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Love and Light.
Humanoid robots existed in ancient civilizations
Pages: 123 Did humanoid robots exist in the ancient Greece? Are the accounts of them purely fictional? Can they be the distant echoes of some events that took place at the dawn of modern humankind? We will not jump to conclusions. Instead, we will take a closer look at the ancient mythology from the point of view of historical retrospective.
Legends say the dragon had a pair of wings, and its body shone the color of metal Legend has it that Hephaestus, the ancient Greek god of fire, metalworking and handicrafts, forged two dozen copper tripods, which could move about the place on the golden wheels as if they were self-propelled (or automatic?). The devices are said to have been used for rendering services to gods who visited Hephaestus. Could they be some kind of a remote-controlled robot or automatic means of transporting?
Hephaestus had a limp, and therefore he also forged two maids who were made of gold.
Those maids were strong, sensible and could express themselves in words. They supported Hephaestus by the hand while accompanying him during outings, waited on him, and amused him with their singing. They were in possession of every piece of knowledge taught by the immortal gods, according to Homers Iliad.
Another Greek myth says about the copper giant named Thalos, which was also made by Hephaestus. Zeus ordained that the giant should defend the island of Crete. Thalos had an all-metal body topped with a horned head. There was a single artery running from top to toe of his body. The artery was plugged with a copper nail. The copper giant patrolled the island, and kept the enemy ships at bay by throwing rocks at them. He was also a mouthpiece of Minos, a king of Crete.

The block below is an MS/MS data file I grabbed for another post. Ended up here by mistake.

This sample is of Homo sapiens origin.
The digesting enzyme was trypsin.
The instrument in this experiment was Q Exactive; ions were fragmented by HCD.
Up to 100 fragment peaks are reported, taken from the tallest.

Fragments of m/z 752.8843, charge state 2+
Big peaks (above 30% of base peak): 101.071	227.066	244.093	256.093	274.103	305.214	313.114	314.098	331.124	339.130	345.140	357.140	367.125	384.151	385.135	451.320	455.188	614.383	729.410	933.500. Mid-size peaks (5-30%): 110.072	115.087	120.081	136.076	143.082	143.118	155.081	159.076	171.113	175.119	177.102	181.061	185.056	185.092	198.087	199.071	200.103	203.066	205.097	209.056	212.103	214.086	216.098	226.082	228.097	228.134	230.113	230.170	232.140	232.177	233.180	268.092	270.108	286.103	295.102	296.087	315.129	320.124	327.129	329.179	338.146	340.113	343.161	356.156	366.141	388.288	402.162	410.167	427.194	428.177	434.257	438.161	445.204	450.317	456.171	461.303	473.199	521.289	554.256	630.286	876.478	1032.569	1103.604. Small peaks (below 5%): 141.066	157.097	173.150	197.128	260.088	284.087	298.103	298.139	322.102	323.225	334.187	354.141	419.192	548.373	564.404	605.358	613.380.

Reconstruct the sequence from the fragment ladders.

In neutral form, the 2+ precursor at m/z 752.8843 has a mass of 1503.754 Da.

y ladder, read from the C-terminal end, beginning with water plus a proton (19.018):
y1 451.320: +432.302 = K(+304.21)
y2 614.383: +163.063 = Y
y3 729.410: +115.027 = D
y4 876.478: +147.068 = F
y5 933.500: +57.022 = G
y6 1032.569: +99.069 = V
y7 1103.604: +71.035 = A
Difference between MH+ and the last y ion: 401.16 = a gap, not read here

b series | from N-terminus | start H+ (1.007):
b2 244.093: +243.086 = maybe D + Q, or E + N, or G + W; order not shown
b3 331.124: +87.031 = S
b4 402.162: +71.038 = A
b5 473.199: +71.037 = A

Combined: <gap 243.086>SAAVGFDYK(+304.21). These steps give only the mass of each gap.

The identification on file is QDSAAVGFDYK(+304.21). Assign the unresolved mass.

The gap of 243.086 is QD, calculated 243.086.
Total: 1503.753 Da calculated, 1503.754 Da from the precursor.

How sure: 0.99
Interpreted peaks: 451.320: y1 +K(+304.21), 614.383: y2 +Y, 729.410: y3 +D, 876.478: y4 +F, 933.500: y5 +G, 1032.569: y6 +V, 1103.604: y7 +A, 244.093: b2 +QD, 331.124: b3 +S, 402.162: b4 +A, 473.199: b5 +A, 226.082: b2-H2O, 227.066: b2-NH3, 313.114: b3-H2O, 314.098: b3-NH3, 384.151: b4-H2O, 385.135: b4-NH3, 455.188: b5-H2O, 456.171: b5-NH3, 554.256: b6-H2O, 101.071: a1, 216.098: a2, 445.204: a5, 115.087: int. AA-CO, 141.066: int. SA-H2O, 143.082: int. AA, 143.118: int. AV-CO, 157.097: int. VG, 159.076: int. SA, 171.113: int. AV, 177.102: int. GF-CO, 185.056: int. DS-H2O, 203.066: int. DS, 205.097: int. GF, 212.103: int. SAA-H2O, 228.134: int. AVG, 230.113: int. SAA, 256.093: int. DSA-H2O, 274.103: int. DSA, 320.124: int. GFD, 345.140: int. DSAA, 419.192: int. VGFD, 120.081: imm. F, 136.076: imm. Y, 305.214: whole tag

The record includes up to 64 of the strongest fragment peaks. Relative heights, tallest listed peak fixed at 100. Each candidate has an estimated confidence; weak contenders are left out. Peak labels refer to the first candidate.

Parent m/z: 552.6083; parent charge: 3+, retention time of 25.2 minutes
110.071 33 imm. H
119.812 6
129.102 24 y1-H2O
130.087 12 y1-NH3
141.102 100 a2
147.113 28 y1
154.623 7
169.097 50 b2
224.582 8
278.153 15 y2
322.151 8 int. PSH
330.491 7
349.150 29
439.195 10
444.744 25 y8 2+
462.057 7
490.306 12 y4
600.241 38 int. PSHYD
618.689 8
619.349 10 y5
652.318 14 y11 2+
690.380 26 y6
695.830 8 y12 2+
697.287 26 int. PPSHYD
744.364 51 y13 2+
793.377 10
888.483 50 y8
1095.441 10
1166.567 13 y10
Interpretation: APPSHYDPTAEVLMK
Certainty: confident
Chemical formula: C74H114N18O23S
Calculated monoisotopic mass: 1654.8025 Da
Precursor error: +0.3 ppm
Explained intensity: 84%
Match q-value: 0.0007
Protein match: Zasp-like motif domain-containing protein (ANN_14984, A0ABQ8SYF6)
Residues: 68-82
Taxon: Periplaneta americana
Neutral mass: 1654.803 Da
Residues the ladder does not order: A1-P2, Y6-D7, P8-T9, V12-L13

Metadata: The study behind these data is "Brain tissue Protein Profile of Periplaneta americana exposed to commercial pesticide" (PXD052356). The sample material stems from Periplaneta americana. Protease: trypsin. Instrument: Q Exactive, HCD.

Thalos began throwing red flame around him after the enemy invaded Crete. Thalos managed to send the enemies running. However, the sorceress Medea outsmarted the giant with the help of false visions. Then she took the plug out of the artery, and the giants black oily blood came rushing onto the ground. As a result, Thaloss strength thinned out. Crete became extremely vulnerable to enemy attacks.
In terms of technology, the following analogies fall into place if we see the story of Thalos through the eyes of a twenty-first-century man: the black oily blood may be fuel or lube oil in a hydraulic system; the false visions may refer to a guided radar jamming designed to interfere with the robots program; and a horned head may allude to radar antennas.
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